On 3rd December the Olympic Park Legacy Company (OPLC) unveiled the final ten designs shortlisted for potential implementation in London’s newest public spaces. Located in the already rejuvenated East End of London, between the Aquatics Centre, the Olympic Stadium, the ArcelorMittal and the 2012 Gardens, this latest project will continue the trend of seeking a lasting impact on the area. With the appearance of a flurry of constructed infrastructure and features which has followed in the wake of the United Kingdom’s successful Olympics bid, it’s becoming increasingly important to ensure that change is more than a temporary benefit.
At the heart of this particular scheme will be two complimenting, distinctive public spaces, forming the Queen Elizabeth Olympic Park which will meet to the needs of local residents and tourists once the Games have concluded. The final contenders are split into two categories, marked by a north/south divide; half will be judged on their merited works proposed for the northern areas, whilst the other half will be hoping to renovate parkland further south.
Those vying for the latter opportunity to set their scenic mark are a fittingly diverse range of international practices, comprising of: Paris firm Agence Ter; London firm Gustafson Porter; New York’s James Corner Field Operations; Ken Smith, landscape architect of Shanghai based World Landscape Architecture; and Dutch company West 8.
The associated competition was launched by the OPLC in July this year, with the named contenders being elected to develop, and then showcase, a design concept. An expert panel - including local representatives - will preside over the judging before announcing a winner later this month. Those whose works were eliminated prior to this final hurdle will have their respective efforts exhibited in a number of public galleries.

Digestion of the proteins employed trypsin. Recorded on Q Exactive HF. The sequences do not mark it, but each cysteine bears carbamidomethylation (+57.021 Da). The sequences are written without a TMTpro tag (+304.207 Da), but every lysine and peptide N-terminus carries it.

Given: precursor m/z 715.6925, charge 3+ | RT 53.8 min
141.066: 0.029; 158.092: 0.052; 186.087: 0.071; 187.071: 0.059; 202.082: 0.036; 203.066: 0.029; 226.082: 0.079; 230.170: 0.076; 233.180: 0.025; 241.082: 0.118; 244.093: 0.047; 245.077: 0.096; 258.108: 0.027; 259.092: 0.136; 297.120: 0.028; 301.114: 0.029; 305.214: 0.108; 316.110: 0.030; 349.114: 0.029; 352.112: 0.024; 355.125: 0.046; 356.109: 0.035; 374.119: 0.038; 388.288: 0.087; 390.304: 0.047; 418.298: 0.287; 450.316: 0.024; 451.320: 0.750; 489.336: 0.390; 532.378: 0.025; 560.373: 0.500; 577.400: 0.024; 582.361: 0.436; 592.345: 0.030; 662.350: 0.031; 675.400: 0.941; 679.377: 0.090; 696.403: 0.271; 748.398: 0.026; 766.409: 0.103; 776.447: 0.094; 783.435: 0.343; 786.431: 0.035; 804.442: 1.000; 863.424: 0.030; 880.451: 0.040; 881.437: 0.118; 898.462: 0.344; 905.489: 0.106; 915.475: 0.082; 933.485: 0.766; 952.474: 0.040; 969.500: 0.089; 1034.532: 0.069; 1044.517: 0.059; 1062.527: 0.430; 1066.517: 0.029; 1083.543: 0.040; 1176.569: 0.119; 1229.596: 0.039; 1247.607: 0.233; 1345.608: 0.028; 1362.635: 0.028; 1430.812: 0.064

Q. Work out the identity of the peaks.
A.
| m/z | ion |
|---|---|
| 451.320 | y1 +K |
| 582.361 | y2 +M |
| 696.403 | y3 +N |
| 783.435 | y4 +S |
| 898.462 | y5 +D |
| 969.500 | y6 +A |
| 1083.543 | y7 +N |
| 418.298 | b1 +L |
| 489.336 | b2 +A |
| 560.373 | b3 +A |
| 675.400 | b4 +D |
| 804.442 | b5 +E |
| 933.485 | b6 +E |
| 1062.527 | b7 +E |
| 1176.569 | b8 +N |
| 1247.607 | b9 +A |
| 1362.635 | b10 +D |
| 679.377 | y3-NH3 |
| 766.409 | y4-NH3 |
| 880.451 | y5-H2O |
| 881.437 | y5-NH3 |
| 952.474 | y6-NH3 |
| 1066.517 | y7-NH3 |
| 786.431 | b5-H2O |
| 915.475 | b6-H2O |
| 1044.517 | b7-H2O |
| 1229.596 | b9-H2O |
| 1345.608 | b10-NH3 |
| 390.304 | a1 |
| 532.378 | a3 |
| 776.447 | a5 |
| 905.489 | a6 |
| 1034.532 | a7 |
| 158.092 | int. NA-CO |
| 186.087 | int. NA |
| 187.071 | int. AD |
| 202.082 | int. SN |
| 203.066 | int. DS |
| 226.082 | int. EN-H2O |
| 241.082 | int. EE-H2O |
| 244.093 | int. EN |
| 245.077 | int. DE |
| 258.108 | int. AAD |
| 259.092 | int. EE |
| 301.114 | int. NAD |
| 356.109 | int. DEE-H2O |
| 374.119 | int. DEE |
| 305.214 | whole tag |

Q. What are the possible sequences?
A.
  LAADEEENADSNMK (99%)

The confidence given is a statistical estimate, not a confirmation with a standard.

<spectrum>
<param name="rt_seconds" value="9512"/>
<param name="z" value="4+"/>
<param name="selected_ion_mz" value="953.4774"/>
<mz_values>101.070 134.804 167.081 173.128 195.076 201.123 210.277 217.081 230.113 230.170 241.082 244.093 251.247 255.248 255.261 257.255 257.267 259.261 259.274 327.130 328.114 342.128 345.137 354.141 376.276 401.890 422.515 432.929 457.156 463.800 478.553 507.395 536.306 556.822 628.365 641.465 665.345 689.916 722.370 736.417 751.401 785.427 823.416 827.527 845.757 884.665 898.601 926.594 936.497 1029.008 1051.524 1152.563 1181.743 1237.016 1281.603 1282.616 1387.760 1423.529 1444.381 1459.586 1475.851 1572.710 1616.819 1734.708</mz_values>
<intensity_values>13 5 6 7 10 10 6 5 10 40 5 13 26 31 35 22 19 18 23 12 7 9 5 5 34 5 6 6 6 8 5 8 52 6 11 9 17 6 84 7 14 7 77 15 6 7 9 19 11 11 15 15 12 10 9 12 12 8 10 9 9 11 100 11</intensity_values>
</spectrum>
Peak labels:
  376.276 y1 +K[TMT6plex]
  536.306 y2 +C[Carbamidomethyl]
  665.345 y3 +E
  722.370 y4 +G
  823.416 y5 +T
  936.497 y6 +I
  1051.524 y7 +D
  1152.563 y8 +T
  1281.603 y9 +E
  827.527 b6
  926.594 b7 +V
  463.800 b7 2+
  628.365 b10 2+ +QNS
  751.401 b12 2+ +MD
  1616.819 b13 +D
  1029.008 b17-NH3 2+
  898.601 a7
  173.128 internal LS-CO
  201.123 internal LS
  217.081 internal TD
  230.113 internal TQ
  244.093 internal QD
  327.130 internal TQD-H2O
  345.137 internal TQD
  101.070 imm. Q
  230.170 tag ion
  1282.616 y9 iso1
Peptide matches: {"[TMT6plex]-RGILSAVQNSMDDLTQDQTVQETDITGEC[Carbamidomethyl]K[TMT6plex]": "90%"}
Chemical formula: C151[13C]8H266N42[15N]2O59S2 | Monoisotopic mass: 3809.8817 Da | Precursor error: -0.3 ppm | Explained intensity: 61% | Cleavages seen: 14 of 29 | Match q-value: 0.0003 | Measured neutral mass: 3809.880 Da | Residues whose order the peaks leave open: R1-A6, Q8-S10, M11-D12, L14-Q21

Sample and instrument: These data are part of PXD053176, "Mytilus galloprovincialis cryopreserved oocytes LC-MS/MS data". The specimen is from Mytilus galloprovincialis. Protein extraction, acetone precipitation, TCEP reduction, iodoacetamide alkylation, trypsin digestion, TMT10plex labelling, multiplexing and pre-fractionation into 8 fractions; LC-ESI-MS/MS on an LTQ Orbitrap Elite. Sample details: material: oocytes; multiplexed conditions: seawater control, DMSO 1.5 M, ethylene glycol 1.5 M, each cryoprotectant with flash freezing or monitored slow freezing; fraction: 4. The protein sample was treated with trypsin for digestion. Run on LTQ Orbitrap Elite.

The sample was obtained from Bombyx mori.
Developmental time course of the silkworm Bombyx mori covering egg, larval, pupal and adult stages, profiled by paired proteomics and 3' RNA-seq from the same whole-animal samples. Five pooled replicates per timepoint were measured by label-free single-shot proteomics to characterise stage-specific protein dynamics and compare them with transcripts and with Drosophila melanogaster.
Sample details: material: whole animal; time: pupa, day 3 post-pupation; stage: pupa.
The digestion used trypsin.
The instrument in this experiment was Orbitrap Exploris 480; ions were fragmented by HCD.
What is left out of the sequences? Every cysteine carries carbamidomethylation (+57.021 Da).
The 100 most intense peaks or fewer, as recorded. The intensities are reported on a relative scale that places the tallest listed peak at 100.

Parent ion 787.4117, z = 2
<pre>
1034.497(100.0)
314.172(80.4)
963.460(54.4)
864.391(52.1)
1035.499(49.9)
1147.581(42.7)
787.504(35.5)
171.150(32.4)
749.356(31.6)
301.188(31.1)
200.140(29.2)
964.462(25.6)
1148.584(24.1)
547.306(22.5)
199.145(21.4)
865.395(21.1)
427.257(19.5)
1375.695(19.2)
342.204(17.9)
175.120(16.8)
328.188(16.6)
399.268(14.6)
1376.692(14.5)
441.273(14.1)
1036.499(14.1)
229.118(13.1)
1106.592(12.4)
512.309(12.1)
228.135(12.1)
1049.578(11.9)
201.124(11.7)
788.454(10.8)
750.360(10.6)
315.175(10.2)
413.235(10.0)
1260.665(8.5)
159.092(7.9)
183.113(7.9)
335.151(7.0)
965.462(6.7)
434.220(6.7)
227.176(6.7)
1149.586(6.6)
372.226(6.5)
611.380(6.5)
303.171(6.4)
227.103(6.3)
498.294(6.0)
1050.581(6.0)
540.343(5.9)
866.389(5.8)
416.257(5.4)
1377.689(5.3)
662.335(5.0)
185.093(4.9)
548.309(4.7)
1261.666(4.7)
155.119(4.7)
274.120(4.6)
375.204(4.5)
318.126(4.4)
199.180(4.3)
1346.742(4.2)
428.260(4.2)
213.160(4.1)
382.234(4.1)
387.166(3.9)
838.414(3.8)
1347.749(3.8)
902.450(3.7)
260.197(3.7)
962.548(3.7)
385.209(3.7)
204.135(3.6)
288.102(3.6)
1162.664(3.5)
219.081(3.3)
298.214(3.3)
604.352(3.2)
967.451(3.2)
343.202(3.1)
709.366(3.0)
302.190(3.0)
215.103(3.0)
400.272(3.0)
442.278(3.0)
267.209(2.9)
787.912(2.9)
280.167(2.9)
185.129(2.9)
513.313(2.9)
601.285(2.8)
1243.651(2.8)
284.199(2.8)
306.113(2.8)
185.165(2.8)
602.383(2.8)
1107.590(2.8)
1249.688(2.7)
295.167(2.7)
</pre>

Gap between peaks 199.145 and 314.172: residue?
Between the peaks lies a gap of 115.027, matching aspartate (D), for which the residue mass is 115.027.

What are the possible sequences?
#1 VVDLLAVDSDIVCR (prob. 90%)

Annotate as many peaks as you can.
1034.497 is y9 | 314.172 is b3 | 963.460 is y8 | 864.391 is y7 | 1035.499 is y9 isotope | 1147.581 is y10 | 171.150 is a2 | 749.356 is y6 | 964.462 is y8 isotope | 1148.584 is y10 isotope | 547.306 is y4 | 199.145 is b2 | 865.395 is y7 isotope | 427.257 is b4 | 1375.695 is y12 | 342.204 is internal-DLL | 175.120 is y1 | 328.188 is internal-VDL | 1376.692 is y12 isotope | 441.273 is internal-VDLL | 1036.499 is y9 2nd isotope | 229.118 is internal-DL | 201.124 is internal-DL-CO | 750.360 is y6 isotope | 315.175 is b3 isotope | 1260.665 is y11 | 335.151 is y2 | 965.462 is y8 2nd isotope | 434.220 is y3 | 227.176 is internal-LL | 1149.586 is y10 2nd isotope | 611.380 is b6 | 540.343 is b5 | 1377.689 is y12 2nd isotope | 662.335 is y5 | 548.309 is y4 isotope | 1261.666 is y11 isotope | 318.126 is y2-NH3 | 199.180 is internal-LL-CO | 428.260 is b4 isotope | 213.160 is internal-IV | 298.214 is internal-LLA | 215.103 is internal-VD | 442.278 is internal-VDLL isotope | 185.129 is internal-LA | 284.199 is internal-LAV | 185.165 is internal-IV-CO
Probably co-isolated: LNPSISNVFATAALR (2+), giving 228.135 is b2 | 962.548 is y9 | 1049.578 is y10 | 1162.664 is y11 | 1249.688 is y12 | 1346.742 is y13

Written in the overall design brief was the remit to create a distinctive area that will bring together a vibrant mix of cultural events, beautiful spaces and recreational uses. These spaces will preferably be adorned with such features as: a visitor centre, water features and imaginative play facilities, whilst hosting a range of diverse festivals and performances.
"With millions of people expected to visit the Park each year, this will be London's newest and most exciting public space, welcoming the world to the Queen Elizabeth Olympic Park," said Andrew Altman, chief executive of the OPLC. "The Olympic Park Legacy Company is mobilising plans at pace for the development of the Olympic Park after the 2012 Games. Plans are more advanced than any previous host Olympic City to deliver an exciting mix of new homes, jobs, leisure and business opportunities."
It is expected that this latest urban landscape could end up evolving into a not too dissimilar version of London’s popular South Bank; certainly much that has long drawn throngs of people to that existing landmark is to be attempted to be reborn. Plans for a vibrant programme of outdoor events, water features, art installations and imaginative play facilities, including a skate park, should provide a diverse range of appeal.
Highlighting the aspired promotion of local interaction, the second area - set within the stunning green river valley in the north park - will facilitate a number of community friendly multi-purpose amenities, with a view to encourage local schools. Set as a mandatory demand by the OPLC, regardless of which design eventually comes to fruition, ‘an outstanding and integrated play facility’ should ensure that this is a reasonably easy task.